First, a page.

I saw this video on Kepler & React and was excited about the Kepler app. I want to try it with NZ covid data that I’m getting from some API endpoints. But its not structured in a GeoJson format. This is a tool that Uber have developed and shared, which is nice of them.
I’m using notepad++ & online json to CSV to order the data. One file has all the httml <paths> for regions in NZ as well as lat/long points, another file has regional numbers by timeline, so I need to get the Lat/long onto each timeline record for each region.
After playing around with the data it wasn’t too impressive visually on the map, so I went on and used the UK Police crimes API which I converted to CSV and got the map below. I saved it as a HTML file that you can view in your browser and can alsoactivate link by by clicking on image below (I haven’t used that feature before):
Its fun to explore, I played with it for at least half a day, in fact most of the time was doing data manipulation and cleaning for inputting information into the online tool.
The api I used for the above data was: where you put lat/long in and also month. I haven’t looked up the docs for that API but may explore it later, it is fun to use.
API docs can be found here. You can also download CSV and that could have been a better option as I converted the JSON output to CSV because kepler.gl wanted a geoJSON file and in the JSON file the lat/long were blended in a single column so hard to differentiate for the map.
Add data to the map- Using GIST
The first I’d heard about Gists and was in the video above, and I thought this was a handy way to get an endpoint JSON file for an API.
So I thought I’d try it out with Keplr.gl. The first time I tried to add an API URL to kepler.gl ity wanted the file extension and the api I was using didn’t need one, so I thought I’d try using GIST to make that endpoint by copying/pasting the data , showing it RAW and getting the link.
I had the file in raw, but it didn’t load into Kepler.gl because I’d made it a private repository instead of a public one, so I had to go back and delete the existing file (I couldn’t find setting where to change from private to public) and re-do the whole exercise.
Kepler.gl puilled it in fine after I made it a public GIST, so that was OK.
Just on that, GitLab has CI/CL continuous integration/Cont .. . I may have to explore that later too there is a free tier to the services.
Other Git services
I came across Git marketplace and put a query in YT for indfromation on best add-ins and came up with this video:
Hub for git
This is a method of creating GitHub repositories on Github from inside your terminal in a project in say Code.
Its a bit temperamental loading into system to begin with, as you need admin permisions and you need Chocolaty (Python) to install it) but onece in its good to use.
The issues with using terminal is you have to remember all the commands, buit that will come with practice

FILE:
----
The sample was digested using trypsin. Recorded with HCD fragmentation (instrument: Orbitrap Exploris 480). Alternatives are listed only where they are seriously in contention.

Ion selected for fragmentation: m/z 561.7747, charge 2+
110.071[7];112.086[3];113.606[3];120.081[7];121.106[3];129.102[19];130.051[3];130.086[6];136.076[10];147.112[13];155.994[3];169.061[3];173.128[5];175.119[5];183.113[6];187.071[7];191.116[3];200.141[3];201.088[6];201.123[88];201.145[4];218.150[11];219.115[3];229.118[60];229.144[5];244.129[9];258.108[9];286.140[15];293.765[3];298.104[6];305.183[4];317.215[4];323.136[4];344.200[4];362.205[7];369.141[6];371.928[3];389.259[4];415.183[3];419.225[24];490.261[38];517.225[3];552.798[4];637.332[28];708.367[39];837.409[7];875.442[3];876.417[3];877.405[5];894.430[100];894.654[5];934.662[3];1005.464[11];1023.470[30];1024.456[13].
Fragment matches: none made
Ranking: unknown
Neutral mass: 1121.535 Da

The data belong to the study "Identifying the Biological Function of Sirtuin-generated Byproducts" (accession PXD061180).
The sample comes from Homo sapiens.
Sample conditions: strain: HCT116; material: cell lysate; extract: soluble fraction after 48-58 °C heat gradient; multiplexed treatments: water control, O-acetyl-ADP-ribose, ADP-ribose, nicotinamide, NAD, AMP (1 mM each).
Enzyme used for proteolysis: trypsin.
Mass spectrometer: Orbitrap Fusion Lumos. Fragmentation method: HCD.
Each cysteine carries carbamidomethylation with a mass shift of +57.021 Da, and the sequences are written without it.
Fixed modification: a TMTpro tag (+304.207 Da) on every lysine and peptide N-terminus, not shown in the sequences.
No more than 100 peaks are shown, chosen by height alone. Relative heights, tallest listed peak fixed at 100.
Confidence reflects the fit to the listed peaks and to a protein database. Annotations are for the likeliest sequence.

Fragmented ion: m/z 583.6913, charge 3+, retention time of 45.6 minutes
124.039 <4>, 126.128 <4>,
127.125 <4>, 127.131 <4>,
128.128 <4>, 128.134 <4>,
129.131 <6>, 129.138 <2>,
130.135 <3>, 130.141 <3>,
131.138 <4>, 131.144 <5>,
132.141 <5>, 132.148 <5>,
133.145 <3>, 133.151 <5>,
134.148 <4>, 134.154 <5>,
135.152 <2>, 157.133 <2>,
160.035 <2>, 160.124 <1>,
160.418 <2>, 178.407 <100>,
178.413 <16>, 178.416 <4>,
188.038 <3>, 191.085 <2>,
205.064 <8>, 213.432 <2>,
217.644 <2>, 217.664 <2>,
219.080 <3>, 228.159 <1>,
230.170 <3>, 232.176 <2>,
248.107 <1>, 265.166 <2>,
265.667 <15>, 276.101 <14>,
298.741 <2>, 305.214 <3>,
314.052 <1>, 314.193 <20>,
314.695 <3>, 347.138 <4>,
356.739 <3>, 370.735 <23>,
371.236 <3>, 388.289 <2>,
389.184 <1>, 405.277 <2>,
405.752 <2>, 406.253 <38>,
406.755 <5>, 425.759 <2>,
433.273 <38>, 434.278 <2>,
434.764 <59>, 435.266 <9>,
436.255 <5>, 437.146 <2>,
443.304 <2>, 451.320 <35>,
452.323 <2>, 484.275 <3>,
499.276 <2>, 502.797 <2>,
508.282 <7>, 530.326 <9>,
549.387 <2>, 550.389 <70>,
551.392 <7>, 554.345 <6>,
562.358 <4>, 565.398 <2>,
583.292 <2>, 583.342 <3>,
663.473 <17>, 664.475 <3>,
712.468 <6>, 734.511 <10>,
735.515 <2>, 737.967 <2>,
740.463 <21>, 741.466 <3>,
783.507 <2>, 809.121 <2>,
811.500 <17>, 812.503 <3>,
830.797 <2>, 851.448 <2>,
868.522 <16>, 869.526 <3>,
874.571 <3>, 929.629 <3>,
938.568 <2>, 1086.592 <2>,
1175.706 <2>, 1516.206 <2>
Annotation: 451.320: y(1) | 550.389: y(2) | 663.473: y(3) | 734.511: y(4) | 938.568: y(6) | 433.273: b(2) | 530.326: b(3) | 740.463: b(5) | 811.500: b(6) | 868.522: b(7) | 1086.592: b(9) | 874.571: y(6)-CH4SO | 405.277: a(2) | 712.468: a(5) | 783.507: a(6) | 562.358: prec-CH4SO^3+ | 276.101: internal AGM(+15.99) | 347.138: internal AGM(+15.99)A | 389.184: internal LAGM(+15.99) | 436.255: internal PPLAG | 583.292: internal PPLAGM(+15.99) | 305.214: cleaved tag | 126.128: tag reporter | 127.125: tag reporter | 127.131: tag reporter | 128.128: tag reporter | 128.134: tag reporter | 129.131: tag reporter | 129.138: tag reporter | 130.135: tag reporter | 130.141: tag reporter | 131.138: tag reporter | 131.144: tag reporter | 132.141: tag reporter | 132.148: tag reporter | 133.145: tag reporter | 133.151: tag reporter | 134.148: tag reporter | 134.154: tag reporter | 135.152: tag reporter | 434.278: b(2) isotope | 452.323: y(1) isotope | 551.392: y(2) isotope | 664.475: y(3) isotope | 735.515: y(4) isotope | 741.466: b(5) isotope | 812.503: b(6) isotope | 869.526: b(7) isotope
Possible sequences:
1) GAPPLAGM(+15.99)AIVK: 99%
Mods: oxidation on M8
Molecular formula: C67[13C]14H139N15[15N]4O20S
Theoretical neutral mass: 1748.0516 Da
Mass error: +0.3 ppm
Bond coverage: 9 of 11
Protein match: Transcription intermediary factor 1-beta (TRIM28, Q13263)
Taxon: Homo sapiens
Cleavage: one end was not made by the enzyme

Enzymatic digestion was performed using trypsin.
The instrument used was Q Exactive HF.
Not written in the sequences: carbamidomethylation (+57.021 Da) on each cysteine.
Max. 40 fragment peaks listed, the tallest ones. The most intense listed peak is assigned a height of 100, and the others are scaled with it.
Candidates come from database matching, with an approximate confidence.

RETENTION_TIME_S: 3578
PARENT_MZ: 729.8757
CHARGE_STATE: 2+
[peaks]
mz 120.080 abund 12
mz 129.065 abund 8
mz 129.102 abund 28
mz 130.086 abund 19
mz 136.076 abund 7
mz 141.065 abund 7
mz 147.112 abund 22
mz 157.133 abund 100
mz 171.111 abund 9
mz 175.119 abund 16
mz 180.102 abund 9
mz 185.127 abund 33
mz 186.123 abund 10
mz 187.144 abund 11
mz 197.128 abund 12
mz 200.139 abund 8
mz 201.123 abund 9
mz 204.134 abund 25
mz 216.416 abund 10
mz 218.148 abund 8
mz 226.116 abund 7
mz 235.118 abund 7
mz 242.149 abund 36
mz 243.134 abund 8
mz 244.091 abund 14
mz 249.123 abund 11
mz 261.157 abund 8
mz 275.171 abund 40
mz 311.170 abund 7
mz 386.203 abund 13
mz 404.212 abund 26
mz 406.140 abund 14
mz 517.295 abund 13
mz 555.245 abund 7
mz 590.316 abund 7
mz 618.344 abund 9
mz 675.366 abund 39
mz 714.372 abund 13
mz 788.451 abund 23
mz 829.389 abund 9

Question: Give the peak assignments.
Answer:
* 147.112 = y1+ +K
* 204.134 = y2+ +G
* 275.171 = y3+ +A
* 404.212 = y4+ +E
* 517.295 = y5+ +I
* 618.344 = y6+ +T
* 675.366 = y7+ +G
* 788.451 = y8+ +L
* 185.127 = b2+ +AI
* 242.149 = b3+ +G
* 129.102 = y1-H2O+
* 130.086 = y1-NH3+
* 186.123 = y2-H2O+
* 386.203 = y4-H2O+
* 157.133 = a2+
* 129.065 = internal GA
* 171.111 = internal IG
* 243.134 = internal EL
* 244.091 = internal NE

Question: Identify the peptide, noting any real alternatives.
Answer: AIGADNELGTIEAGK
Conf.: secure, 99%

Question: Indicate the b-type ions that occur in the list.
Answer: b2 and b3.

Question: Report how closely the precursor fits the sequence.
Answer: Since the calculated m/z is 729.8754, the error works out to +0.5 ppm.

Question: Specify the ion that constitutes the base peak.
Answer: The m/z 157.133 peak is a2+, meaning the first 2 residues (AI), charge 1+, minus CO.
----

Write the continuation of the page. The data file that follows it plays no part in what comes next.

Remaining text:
These are interesting. They are pre-checking testing code that you can run when you commit so that you can pre check that code is structured right. Things like Prettify on specific (eg *.js or *.html) files or pre-upload tests (pre-written).
If you go into your project that has has a git init on it , there is a .git folder and in that is a hook folder with some samples.
This can be used to do a bit of a QA on your files pre-upload. Quite a good idea.
Git GUI clients
There are a few Git GUI clients that can manage your gitting. Some free, some paid. I did have to resort to Git Desktop for a while until I got the SSH figured out, but then its just another programme that you need to manage and start up. I’m sort of used to command line now, still have to think about some of the commands but overall its quick. So for myself, although they are attractive, I wont be going down that path.
BSide GitHub CMS
This looks interesting, I may have to explore later. Its free, you can download templates.
BSide is lightweight content management system for Github. It makes it easy to edit posts based on the markdown, codes in your repositories. It supports many browsers on mobiles and desktops.
Although its installed globally, you have to initialise for each project ewith the “conventional” template (or another that worksfor you).
It takes a bit longer, but at least commits are more structured and less arbetrary (which mine are to date).
Its fun to use and explore, just at the moment I’m interested in the whole React/node JS environment so I was not really focussed on utilising it and exploring it too deeply.
I did not find it that intuitive, there are layers that you can drill down to reach but I was finding it difficult getting those to reveal their settings. I was only doing an overview explore and I liked what I have done.
I need to think about it a bit more and find some good data to use and explore with it. Another time, I’m already extended in the number of directions I’m exploring at the moment, so this is for annother day. Worth looking at.